states its "fly by wire" throttle creates a better link between man and machine. Feeling just like a regular throttle, you are still turning dual throttle cables up at bars, but the wheel they turn down at the fuel injectors is not connected to the throttle bodies. As you twist the Go Handle, a powerful ECU starts making decisions based on a vast array of sensor readings such as: air temperature, intake air pressure, atmospheric pressure, crankshaft position, engine speed, temperature, throttle position and amount of oxygen. It then precisely opens the throttle to give the engine just the right amount of fuel, compared to a conventional system than can give it too much. Blitzing round the Losail track it worked perfectly and any attempts to catch it out proved futile.
Responsible for getting fuel into the cylinders, this year's injection system is all-new with a set of secondary injectors that kick in at 6,000 rpm. This is to ensure good drive-ability at lower rpm and to optimize the fuel efficiency at higher rpm. The system works flawlessly, although don't expect much below 6,000 rpm. Track testing doesn't give much opportunity to evaluate the low speed performance of a motorcycle, especially when the majority of the time you are attempting to use the upper end, but short shifting in and out of the pits gave some clue. The delivery is smooth, but it feels pretty anemic as you might expect from a small engine operating over such a wide rev range. This is not a concern for Yamaha, as this bike has been built for the track, and that is where it works best.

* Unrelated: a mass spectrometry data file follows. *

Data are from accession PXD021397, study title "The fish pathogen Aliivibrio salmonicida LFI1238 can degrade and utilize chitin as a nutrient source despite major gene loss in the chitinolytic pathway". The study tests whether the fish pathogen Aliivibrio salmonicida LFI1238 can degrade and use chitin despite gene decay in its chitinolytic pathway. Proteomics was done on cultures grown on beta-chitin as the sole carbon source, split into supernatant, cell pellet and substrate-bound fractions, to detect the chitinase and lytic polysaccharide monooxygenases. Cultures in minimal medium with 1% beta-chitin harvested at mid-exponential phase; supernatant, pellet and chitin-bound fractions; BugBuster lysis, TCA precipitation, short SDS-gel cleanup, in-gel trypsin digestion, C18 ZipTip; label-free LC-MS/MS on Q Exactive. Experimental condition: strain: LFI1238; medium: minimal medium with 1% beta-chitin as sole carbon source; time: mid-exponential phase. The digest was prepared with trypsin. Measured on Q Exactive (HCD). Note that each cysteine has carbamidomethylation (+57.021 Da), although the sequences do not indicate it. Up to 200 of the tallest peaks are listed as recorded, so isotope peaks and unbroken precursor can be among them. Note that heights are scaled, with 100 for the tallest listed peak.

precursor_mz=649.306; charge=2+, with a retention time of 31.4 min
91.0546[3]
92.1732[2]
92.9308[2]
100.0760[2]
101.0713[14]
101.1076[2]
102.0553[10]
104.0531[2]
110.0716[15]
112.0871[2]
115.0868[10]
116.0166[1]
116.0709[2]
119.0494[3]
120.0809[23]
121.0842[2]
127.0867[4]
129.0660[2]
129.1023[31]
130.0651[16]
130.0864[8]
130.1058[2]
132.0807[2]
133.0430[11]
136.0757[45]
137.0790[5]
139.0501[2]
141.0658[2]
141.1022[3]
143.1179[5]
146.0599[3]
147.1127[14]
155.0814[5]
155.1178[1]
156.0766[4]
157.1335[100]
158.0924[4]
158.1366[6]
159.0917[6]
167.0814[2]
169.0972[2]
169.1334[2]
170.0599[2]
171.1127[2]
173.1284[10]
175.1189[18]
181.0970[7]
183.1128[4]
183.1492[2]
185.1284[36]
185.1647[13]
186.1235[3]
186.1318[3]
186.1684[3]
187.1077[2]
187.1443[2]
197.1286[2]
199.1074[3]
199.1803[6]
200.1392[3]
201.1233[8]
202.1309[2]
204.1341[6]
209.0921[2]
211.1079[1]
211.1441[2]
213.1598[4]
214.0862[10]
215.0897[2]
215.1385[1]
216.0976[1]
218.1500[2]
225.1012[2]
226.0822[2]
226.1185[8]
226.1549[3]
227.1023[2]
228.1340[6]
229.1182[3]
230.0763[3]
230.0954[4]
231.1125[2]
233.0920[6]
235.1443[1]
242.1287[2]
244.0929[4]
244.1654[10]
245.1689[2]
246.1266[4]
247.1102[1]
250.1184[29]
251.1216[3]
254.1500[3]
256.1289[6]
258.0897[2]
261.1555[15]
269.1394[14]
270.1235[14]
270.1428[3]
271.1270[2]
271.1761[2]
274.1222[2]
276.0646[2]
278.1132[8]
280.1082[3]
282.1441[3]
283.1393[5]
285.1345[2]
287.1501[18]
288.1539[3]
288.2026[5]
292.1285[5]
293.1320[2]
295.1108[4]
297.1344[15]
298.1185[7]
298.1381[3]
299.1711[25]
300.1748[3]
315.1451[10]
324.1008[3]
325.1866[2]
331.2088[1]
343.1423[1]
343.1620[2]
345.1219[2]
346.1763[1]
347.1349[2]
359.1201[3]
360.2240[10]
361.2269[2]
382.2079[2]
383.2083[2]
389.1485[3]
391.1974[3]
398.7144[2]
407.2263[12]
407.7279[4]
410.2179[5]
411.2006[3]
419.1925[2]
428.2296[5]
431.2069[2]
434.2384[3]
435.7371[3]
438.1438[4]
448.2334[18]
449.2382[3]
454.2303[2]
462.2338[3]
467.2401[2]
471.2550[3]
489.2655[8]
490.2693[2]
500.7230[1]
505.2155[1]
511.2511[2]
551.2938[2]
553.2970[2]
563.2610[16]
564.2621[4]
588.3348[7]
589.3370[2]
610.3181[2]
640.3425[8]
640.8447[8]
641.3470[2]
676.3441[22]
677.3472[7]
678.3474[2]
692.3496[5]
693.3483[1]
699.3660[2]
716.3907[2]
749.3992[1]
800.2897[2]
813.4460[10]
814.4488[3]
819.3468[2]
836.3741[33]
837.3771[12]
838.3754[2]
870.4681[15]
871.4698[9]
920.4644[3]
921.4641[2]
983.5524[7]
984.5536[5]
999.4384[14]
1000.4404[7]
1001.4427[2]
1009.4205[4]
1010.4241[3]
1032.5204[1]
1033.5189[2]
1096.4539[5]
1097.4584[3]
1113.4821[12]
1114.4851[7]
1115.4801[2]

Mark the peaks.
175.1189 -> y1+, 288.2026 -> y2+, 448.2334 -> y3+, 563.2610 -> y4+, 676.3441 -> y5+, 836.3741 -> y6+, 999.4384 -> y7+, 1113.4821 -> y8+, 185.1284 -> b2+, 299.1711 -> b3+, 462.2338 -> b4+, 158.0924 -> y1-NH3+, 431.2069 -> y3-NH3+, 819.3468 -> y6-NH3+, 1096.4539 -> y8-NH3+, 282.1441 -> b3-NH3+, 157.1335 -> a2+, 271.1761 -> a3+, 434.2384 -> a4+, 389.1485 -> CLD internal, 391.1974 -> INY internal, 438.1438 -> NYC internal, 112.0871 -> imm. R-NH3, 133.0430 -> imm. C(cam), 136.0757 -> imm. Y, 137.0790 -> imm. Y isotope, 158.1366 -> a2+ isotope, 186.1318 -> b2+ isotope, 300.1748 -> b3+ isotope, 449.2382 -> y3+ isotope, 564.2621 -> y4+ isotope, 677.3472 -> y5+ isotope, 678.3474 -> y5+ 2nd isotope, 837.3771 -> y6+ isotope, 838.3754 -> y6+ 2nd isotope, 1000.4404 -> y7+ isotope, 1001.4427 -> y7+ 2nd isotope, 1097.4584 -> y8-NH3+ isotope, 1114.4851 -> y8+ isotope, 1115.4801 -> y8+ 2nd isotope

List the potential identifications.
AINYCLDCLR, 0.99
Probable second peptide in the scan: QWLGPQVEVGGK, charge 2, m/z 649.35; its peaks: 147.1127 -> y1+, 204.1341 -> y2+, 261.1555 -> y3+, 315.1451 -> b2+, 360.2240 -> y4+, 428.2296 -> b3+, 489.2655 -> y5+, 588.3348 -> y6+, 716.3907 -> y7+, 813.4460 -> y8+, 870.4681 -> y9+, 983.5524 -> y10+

In a similar way to last year's new R1, the R6 has a very feral growl as you blip the throttle from idle, and the sound the engine makes at 15K is going to make addicts out of the strongest willed. On the track, life becomes a narrow-focused mission of keeping the motor spinning at the magic mark, so forward progress is maximized and the sound inside your helmet remains pure mechanical music.